24 Jun 2015

Ministers at odds over corporate manslaughter

6:33 pm on 24 June 2015

Despite wanting tougher sanctions against companies responsible for workplace deaths, government ministers appear at odds over introducing a corporate manslaughter offence.

Michael Woodhouse

Workplace Relations and Safety Minister Michael Woodhouse (file) Photo: RNZ / Jane Patterson

Justice Minister Amy Adams has ruled out corporate manslaughter being included in the Crimes Act, saying it is more appropriately dealt with by new health and safety legislation.

But her colleague Economic Development Minister Steven Joyce said she did not mean adding the offence to the health and safety legislation.

"She was saying that she didn't see a place for corporate manslaughter in the Criminal Act and it should be handled, any prosecution that's under health and safety that involves death should be handled, under the health and safety legislation.

"I think it's a step further to say that there should be a corporate manslaughter charge in the health and safety legislation," Mr Joyce said.

But Ms Adams appeared to say something different to reporters this afternoon.

"Manslaughter is a term within the homicide framework. I don't believe it does fit appropriately in that framework. Putting it in the health and safety legislation makes it quite clear that it's quite separate from the homicide framework under the Crimes Act.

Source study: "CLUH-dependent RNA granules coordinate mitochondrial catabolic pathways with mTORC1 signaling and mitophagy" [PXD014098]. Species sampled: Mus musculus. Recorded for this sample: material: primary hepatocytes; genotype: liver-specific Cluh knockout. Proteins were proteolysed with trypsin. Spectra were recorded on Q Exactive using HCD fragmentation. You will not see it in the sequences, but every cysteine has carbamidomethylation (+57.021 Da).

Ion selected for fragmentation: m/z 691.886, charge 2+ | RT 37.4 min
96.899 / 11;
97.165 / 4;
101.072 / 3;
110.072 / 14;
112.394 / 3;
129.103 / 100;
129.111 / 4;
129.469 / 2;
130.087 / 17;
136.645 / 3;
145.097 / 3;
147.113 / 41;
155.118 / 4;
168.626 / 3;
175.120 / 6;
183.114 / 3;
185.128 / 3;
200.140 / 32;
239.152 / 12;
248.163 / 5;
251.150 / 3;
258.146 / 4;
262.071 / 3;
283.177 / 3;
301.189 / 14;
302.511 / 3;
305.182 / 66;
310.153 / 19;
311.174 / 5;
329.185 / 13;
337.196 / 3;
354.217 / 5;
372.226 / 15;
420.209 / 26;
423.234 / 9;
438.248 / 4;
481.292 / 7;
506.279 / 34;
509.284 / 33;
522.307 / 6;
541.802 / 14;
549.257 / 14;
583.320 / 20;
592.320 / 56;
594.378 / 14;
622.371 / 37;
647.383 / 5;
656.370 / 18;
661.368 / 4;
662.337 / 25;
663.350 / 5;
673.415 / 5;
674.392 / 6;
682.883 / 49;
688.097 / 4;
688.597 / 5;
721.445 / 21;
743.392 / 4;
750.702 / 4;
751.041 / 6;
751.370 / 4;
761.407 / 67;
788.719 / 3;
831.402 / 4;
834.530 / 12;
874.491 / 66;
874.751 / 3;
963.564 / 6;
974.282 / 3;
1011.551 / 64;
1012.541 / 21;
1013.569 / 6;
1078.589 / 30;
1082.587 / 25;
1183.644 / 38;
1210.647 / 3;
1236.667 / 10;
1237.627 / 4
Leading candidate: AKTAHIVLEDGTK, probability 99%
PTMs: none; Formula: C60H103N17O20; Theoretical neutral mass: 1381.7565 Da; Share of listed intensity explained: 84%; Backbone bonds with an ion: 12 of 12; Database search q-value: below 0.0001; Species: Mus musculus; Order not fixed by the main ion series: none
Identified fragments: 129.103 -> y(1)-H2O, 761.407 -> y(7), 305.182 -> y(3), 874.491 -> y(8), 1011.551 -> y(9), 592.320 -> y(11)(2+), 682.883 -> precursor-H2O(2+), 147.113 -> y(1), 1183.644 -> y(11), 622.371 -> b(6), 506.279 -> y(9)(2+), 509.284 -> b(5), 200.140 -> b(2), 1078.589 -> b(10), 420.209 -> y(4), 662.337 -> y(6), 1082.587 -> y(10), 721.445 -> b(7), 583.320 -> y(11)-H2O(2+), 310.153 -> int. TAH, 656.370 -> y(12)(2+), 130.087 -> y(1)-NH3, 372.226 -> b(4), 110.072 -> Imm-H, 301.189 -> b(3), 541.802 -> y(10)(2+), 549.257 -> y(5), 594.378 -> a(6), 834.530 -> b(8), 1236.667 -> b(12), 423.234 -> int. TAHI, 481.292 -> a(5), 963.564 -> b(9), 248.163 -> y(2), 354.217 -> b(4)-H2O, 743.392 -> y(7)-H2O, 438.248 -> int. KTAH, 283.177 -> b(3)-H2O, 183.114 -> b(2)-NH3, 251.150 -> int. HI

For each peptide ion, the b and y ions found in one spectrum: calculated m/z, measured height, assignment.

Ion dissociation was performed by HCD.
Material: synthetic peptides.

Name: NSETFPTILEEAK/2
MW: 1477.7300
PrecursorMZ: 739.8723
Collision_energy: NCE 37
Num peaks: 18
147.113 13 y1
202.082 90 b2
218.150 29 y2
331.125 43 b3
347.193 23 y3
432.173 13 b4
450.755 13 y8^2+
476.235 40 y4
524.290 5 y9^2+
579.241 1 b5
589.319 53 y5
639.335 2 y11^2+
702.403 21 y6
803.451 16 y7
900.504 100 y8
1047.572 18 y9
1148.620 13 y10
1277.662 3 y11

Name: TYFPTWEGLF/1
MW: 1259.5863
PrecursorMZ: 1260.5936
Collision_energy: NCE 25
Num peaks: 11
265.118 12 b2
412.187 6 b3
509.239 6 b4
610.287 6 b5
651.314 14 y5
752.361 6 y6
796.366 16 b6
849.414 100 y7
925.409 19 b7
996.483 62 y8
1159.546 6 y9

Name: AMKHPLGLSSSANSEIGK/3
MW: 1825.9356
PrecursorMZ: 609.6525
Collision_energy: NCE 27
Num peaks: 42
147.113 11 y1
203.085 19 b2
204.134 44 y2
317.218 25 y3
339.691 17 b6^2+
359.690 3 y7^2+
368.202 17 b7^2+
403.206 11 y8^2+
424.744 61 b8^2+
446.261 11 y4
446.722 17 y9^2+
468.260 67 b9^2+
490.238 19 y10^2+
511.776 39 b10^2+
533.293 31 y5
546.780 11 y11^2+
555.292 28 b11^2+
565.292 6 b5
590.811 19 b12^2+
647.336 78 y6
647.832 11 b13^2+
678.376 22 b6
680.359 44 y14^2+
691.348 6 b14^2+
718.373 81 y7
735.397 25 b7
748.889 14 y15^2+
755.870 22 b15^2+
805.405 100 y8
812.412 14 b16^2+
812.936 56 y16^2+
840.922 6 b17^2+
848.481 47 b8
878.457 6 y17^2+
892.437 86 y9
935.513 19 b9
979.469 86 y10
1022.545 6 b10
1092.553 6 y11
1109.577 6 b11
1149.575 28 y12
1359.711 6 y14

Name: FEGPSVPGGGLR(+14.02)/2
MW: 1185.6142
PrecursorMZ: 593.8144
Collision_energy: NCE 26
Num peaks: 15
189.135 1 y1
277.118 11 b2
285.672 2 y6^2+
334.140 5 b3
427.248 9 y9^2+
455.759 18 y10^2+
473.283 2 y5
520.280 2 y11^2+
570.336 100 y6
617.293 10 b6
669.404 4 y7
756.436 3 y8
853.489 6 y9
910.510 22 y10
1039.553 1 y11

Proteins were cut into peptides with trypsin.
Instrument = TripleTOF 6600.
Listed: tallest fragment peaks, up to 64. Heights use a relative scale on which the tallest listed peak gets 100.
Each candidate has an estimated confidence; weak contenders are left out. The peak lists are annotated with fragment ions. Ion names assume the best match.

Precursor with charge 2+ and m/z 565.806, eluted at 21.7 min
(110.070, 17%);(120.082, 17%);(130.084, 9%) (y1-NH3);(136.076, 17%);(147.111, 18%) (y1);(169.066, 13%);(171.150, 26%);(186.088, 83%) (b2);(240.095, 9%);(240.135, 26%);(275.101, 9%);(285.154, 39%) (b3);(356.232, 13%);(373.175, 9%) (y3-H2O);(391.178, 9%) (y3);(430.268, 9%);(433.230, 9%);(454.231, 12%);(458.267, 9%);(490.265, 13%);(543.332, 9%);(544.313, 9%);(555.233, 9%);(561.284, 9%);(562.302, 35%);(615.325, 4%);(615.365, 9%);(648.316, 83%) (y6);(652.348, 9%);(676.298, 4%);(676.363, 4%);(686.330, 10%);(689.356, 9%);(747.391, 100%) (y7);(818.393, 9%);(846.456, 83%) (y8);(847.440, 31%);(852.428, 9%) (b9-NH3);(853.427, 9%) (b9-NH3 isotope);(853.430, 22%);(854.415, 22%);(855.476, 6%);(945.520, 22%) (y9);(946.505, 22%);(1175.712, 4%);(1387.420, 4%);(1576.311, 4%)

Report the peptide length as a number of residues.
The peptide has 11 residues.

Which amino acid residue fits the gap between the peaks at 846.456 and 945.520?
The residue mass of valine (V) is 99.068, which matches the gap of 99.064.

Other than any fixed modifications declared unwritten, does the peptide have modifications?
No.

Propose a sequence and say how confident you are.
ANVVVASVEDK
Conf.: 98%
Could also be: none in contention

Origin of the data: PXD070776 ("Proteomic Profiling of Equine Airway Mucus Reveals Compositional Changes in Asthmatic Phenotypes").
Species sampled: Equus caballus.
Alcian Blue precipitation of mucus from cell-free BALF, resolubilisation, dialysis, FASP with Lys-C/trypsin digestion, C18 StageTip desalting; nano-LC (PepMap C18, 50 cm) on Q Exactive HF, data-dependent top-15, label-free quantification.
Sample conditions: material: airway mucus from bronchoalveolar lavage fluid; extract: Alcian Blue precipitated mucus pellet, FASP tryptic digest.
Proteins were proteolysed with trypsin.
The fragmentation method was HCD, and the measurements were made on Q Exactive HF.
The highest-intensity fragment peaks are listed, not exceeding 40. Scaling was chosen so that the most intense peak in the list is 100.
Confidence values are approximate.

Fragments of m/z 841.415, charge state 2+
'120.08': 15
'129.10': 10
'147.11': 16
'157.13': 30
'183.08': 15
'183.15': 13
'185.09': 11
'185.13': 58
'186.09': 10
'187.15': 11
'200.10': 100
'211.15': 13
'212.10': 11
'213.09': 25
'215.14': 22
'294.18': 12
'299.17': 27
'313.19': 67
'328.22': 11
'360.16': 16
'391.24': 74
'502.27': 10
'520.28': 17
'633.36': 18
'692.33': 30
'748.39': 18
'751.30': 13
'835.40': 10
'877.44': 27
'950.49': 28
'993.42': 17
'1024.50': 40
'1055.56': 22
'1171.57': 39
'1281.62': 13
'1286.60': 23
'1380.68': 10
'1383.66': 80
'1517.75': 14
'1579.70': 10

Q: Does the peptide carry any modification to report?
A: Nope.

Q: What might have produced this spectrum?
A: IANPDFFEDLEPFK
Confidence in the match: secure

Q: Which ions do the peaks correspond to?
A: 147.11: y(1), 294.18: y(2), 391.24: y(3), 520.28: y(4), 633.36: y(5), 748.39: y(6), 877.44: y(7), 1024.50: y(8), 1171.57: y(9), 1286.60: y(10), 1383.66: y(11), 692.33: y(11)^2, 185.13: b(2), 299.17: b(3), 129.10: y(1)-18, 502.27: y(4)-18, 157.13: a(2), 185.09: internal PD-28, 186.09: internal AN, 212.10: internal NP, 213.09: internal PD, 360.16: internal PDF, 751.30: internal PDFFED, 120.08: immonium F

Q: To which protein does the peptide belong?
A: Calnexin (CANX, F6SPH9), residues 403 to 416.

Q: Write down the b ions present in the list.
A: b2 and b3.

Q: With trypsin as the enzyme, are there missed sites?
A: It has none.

"I've ruled that out but I do think there's a case to ensure that corporations are held to account under health and safety legislation," she said.

Workplace Relations and Safety Minister Michael Woodhouse said he was considering the matter but there were already sanctions in the Health and Safety Reform Bill.

"I think what we have is a legislation now and we will have in the future where the scale of offending is able to be addressed within the bill already.

"There's a range of sanctions. In the bill, it could be up to $600,000 fine and up to five years in jail for failure to take practicable steps to keep people safe.

"If the consequences of that are death then clearly a court is going to take that into account at sentencing," Mr Woodhouse said.

Labour Party labour spokesperson Iain Lees-Galloway said the Government was already watering down its health and safety legislation.

Mr Lees-Galloway said, if it were serious about corporate manslaughter, it would have included it in the bill to allow it to be considered by the select committee.

"The fact that it's been thrown in now does raise suspicions about whether it's a distraction from the other changes that are being proposed to the Health and Safety Reform Bill," he said.

"Or, indeed, whether this was something which has caught the Prime Minister and the Minister for Workplace Relations off guard with the Justice Minister going public on something which clearly hasn't been signed off by Cabinet yet."

Mr Lees-Galloway said corporate manslaughter would apply after a death but it was more important to strengthen health and safety legislation to help prevent deaths and injuries in the first place.

But Mr Woodhouse said the bill was not being watered down and he was confident that once it became law it would provide strong safeguards.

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